GRACIAS KOFI ANNAN!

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GRACIAS KOFI ANNAN!

Kofi Annan, nos acaba de hacer el mejor texto introductorio que hubiesemos querido para nuestro cortometraje ELS TRES ULTIMS REFUGIS…

 
 
November 24, 2013

 

Climate Crisis: Who Will Act?

Geneva — The last-minute deal at the United Nations Climate Conference
in Warsaw keeps hopes for a comprehensive successor agreement to the
1997 Kyoto protocol alive. But let us be clear: Much more decisive
action will be needed if we are to stand any chance at fending off the
dangers of climate change.
We now have just one more shot, next year in Peru, to make more
substantive progress toward a successor agreement before the crucial
2015 Paris conference. Even before then, it will be crucial for
governments to put aside narrow national interests in order to ensure
that the pledges made at the 2009 Copenhagen conference — to limit
global warming to 2 degrees Celsius, or 3.6 degrees Fahrenheit, compared
to pre-industrial levels — are met.
The unprecedented walkouts at the Warsaw climate talks — first, by
representatives of most developing countries on Wednesday, and then by
green groups and N.G.O.’s on Thursday — reveal a growing level of
frustration with what many perceive as a lack of political leadership at
a time when it is needed most. It was clear before this latest round of
talks in the Polish capital that the world’s governments must make real
progress toward an ambitious, universal and legally binding climate agreement to be adopted in 2015.
It is essential that governments start phasing out fossil fuel
subsidies, which currently account for about $485 billion a year, and
are far greater than the global investment in renewable energy. While
cutting subsidies is an issue for developed and developing countries
alike, it remains true that the Group of 20 countries accounted for 78
percent of global carbon emissions from fuel combustion in 2010.
What now? If governments are unwilling to lead when leadership is
required, people must. We need a global grass-roots movement that
tackles climate change and its fallout. In Australia, one initiative
aims at getting one million women to take small steps in their everyday
lives to cut emissions. In India, there is a project to bring solar energy
to slums, which also creates green jobs. In Guatemala, women farmers
are planting trees to sequester carbon and improve cultivation
techniques. In Mexico, the “ecocasa” program is unlocking funds to build
energy-efficient housing.
Despite these encouraging initiatives, citizens need to press their
governments to come up with ambitious sustainable solutions, not just
makeshift ones. Climate change must inform any new policy, whether in
the development or the energy sector. It must determine the way we build
our houses and the way we structure our economy. Green thinking cannot
be the sole responsibility of a few environmentally minded activists,
while the rest of us go on living as if there were no tomorrow.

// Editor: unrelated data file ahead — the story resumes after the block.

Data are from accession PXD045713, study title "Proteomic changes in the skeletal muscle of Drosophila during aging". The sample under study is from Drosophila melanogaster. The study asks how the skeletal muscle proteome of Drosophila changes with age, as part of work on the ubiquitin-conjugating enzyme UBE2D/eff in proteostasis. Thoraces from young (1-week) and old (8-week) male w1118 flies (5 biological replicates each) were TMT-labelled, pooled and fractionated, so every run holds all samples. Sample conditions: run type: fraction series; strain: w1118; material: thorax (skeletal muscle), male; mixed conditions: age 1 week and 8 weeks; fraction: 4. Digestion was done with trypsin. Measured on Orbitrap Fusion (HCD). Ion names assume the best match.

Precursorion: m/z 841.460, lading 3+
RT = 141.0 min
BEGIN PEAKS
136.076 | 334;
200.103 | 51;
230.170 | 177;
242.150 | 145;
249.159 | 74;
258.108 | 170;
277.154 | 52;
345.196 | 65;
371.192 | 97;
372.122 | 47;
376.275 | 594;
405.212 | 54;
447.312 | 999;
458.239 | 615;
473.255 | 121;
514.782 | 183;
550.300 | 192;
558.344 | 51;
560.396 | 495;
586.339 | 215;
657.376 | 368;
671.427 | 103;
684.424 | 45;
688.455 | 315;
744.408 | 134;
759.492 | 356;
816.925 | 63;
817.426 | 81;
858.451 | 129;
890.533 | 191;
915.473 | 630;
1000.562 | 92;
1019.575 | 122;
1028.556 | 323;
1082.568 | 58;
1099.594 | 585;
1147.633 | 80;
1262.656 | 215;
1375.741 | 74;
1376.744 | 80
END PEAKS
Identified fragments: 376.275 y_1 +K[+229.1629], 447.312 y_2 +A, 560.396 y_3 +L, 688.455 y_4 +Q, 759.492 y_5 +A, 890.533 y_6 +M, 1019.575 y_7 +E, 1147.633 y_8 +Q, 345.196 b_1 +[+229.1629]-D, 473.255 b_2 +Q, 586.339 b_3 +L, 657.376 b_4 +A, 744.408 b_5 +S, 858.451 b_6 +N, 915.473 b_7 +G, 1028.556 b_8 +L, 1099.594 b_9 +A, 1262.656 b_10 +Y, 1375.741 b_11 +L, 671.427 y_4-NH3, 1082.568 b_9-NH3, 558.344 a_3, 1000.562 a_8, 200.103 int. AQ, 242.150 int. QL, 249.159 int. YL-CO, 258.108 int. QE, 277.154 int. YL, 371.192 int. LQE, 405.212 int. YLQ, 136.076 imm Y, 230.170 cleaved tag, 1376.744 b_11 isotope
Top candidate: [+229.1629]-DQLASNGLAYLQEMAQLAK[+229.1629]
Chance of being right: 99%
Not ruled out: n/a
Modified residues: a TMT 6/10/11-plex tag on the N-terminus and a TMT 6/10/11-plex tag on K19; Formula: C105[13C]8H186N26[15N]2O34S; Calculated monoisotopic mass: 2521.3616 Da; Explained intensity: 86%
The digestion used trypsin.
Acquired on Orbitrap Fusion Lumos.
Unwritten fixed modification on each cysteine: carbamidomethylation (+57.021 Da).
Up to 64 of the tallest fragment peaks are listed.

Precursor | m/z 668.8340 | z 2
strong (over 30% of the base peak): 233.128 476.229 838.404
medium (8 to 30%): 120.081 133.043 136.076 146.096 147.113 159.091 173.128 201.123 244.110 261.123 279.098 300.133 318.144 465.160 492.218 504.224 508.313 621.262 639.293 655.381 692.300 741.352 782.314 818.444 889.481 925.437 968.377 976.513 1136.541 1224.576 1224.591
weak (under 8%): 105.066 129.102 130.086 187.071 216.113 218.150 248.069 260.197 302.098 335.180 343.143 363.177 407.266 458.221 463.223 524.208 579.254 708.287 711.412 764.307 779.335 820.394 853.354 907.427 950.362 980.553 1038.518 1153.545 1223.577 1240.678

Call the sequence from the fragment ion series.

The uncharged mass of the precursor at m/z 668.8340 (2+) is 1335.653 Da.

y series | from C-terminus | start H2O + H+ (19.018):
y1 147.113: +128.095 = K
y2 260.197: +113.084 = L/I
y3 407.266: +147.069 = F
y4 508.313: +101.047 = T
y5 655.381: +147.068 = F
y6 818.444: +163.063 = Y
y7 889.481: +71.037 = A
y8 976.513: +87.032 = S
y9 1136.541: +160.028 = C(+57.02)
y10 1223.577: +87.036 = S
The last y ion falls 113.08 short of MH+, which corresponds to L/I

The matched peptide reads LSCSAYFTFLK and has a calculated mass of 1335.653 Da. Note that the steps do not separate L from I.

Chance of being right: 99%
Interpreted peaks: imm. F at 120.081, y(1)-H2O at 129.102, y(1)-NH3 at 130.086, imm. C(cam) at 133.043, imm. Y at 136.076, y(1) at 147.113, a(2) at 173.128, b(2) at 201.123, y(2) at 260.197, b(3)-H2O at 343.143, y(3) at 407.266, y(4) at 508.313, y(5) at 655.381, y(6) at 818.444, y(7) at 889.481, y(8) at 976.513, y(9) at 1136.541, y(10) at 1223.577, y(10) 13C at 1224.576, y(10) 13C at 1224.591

The science behind climate change, after all, is clear. As the
Intergovernmental Panel on Climate Change, the leading global body for
the assessment of climate change, has unequivocally stated: “Warming of
the climate system is unequivocal, and since the 1950s, many of the
observed changes are unprecedented over decades to millennia. The
atmosphere and oceans have warmed, the amounts of snow and ice
diminished, sea level has risen, and the concentrations of greenhouse
gases have increased.”
To those who argue that global warming is just the way of nature and not
in any way related to human activity, the panel responds, “It is
extremely likely that human influence has been the dominant cause of the
observed warming since the mid-20th century.” The dominant cause. Not
just one among many.
As a consequence, we will witness more extreme weather patterns such as
droughts, storms, floods and heat waves. As we saw, just days before the
Warsaw conference, with the devastating effects of Typhoon Haiyan in
the Philippines, those who bear the brunt are the poorest and most
vulnerable. We should also expect to witness a dramatic increase of
various infectious diseases, especially vector-borne diseases such as
malaria or dengue fever.
Eventually, all of us, whether from the industrialized or developing
world, will feel the consequences. In fact, this has already started, as
those who experienced recent wildfires in Australia and California and
this year’s floods in Europe can attest. Climate change will threaten
our security, exacerbating tensions that lead to violent conflicts as
the scramble for resources escalates out of control.
But let me conclude on a note of cautious optimism: If science tells us
that human activity is the main driver of global warming, then human
action can also reverse it. But this must happen before the climate
consequences become irreversible. Failing to act will be nothing short
of catastrophic.


Kofi Annan was secretary general of the United Nations from 1997 to 2006.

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